Next month, I will come up on my eighth anniversary on Twitter. Thinking about the amount of time I have spent there, this is perhaps more a reason to hang my head in shame than a cause for celebration. Either way, I want to speak to one moment on Twitter that I am not proud of.
A few years ago, I learned about Ergun Caner and the documented falsehoods regarding his Muslim background. Like others, I saw the fact that he had not repented and was still esteemed by many in American Christianity as an offense to the Bride of Christ. I listened to podcasts. I followed people on Twitter. And one of those people I followed on Twitter was JD Hall.
In early July 2014, I was reading my timeline and noticed that Hall had found Braxton Caner’s account (Ergun’s 15-year-old son) and was confronting him about questionable pictures that he had tweeted. I replied to one of Hall’s tweets (but didn’t tag Braxton) and noted that there was a sign that said Exit 420 in his header photo, insinuating that it was a marijuana reference. Braxton saw my comment and replied that it was the exit for his town. I then mentioned a risque photo in his timeline and asked him whether that was appropriate material for him to be tweeting. He snapped back that it depended on where the viewer’s mind was.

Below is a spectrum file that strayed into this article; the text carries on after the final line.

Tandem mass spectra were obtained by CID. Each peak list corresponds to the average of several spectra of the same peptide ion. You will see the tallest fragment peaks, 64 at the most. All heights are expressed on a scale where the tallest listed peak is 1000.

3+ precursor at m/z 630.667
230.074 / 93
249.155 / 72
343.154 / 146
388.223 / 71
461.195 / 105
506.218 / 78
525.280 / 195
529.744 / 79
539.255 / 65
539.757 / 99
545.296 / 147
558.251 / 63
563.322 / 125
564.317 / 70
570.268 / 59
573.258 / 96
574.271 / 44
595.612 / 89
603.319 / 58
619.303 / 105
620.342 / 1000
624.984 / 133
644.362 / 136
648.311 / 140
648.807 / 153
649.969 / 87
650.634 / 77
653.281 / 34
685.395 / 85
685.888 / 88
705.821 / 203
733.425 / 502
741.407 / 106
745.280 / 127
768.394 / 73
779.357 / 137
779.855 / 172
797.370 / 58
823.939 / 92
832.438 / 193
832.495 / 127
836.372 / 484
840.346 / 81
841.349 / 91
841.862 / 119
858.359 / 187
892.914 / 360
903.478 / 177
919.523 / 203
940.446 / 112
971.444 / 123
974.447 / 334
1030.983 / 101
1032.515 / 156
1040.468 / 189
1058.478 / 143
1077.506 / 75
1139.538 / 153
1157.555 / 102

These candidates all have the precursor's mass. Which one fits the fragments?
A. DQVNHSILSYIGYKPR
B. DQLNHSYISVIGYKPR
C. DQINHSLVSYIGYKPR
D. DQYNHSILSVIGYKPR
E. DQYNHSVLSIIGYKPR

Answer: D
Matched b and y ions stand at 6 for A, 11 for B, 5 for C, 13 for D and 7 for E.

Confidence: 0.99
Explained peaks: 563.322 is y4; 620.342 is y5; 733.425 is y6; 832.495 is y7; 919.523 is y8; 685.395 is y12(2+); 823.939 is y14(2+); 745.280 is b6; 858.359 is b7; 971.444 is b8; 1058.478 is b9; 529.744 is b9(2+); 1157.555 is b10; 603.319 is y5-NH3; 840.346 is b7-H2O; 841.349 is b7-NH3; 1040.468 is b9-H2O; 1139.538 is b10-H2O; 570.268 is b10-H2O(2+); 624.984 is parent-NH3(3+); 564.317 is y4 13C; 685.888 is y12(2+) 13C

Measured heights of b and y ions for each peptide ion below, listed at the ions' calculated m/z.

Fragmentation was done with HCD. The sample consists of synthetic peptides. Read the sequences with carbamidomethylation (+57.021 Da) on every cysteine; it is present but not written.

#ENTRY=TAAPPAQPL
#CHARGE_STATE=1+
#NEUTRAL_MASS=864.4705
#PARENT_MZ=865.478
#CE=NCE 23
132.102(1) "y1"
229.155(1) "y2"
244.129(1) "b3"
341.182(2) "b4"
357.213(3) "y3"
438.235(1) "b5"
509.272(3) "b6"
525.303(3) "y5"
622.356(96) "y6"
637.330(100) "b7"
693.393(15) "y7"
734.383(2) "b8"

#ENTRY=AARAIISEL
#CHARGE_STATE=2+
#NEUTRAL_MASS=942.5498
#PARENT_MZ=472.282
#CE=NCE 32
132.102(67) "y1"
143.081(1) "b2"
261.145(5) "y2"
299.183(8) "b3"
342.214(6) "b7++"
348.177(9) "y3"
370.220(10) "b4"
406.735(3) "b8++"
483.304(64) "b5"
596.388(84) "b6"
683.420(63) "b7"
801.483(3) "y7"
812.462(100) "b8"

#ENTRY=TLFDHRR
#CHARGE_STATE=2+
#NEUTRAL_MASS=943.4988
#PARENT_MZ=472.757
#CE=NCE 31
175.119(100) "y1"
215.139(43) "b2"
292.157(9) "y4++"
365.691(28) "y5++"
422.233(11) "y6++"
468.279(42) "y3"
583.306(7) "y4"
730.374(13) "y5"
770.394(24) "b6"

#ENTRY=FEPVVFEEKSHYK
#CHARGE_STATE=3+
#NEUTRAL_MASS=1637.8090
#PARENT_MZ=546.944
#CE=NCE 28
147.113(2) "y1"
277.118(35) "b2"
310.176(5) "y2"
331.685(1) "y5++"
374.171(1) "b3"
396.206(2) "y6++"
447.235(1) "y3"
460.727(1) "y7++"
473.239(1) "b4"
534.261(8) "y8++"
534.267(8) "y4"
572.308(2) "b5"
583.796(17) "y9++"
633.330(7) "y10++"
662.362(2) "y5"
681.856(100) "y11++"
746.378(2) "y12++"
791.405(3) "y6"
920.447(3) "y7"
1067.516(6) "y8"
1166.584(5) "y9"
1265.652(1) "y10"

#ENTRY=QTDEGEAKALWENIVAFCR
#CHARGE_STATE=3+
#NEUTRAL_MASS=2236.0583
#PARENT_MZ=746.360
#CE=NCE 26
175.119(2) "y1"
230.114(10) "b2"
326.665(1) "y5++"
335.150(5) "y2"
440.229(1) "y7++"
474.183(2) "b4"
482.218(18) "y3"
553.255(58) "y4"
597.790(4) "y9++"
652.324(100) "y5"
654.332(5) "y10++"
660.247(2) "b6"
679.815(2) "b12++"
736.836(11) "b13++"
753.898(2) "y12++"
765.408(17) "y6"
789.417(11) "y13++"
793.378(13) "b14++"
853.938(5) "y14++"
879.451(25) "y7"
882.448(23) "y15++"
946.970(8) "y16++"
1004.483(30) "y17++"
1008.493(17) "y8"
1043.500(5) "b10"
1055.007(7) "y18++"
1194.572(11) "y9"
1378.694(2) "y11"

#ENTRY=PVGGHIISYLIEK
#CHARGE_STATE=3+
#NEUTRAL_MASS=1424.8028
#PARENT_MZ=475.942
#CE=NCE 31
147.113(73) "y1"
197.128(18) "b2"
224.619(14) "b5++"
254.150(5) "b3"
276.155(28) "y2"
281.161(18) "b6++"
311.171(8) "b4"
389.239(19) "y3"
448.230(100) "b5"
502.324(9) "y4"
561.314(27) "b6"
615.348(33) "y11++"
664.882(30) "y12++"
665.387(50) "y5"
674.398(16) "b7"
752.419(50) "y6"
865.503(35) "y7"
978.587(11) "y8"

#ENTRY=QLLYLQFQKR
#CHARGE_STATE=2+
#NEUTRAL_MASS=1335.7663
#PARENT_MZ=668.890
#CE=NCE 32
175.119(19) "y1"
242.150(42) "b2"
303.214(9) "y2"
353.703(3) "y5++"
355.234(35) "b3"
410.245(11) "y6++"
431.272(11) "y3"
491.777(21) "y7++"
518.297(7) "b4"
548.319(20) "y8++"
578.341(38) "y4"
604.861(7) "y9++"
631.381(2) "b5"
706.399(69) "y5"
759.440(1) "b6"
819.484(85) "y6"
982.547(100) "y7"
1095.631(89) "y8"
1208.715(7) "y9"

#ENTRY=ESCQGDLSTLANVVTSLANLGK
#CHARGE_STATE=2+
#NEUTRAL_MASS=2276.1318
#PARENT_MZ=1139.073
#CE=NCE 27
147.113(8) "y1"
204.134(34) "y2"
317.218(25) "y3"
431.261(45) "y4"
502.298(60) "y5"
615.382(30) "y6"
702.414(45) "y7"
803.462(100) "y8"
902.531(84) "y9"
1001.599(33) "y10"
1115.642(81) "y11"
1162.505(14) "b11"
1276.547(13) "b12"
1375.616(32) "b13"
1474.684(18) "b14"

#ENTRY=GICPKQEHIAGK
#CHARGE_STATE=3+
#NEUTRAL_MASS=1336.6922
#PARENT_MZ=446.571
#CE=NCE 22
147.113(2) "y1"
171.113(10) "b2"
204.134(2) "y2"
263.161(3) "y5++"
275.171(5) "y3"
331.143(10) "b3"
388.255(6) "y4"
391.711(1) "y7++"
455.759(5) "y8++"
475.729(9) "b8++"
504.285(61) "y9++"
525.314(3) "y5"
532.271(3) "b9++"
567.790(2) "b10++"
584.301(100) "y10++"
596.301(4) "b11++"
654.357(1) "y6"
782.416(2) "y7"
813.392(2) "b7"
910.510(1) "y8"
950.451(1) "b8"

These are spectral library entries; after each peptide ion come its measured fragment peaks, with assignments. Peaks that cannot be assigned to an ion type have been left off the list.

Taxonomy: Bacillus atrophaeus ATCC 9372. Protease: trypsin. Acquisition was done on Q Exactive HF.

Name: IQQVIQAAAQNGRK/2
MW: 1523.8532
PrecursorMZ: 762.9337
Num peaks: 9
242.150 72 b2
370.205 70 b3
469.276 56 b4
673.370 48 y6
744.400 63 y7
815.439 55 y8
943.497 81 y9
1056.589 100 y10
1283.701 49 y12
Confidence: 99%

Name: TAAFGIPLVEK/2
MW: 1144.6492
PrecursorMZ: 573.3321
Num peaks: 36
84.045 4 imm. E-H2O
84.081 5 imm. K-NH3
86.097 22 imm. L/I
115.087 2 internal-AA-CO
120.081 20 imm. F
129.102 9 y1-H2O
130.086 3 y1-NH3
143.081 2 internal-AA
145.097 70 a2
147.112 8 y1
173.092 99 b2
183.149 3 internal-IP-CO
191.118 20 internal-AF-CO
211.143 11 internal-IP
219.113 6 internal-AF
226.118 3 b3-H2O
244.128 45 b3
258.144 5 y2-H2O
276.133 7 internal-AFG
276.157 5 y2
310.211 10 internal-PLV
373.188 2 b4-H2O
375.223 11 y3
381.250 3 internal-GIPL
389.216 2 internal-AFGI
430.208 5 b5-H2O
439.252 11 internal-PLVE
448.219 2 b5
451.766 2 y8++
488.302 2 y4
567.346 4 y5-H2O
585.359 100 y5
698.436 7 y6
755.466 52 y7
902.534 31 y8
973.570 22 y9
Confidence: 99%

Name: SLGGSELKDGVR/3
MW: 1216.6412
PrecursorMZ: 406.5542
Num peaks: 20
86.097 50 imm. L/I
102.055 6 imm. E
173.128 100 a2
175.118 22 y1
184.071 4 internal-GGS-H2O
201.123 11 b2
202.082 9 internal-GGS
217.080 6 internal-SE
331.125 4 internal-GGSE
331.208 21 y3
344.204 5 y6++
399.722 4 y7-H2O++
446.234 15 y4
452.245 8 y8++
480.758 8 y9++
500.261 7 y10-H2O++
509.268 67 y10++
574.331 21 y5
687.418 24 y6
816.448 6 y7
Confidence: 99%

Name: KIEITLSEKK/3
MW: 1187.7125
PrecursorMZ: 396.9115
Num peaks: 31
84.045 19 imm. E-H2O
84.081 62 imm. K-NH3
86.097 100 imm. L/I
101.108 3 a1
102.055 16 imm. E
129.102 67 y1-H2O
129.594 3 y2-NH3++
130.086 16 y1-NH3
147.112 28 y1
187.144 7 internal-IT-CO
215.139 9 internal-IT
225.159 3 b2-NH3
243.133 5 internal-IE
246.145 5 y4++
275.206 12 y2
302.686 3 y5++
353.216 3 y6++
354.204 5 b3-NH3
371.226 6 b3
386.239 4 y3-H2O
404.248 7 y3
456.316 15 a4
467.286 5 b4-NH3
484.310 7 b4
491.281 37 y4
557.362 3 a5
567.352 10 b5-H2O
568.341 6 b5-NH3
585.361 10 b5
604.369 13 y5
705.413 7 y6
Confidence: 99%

Someone wiser than me suggested that I step away from the conversation, and I did. Within 30 minutes, I had deleted both of my tweets and regretted posting them in the first place.
A little over a month later, Braxton committed suicide.
I felt horrible that I had anything to do with that conversation in July and that I could have caused any heartache for this troubled kid. Since then I have repented to God for my sin of being a busybody and for not truly caring for Braxton. The intention of my tweets was not to speak the truth lovingly to him (which, I think, still would not have been my place in that particular situation), but my attitude instead was immature and fueled by what I thought about his father. It was also plain foolish of me to be confronting a minor I didn’t know online. I think Proverbs 26:17 summarizes my sin well:
Like one who takes a dog by the ears / Is he who passes by and meddles with strife not belonging to him.
My heart goes out to the Caner family; I can’t imagine the pain of losing a child. I have many thoughts about how and when we should confront sin or false teaching online, but the purpose of this post is merely to bring my own sin into the light. It is easy to be a chameleon on social media and to “control the narrative” as the pundits say. I don’t want to live that way—online or offline.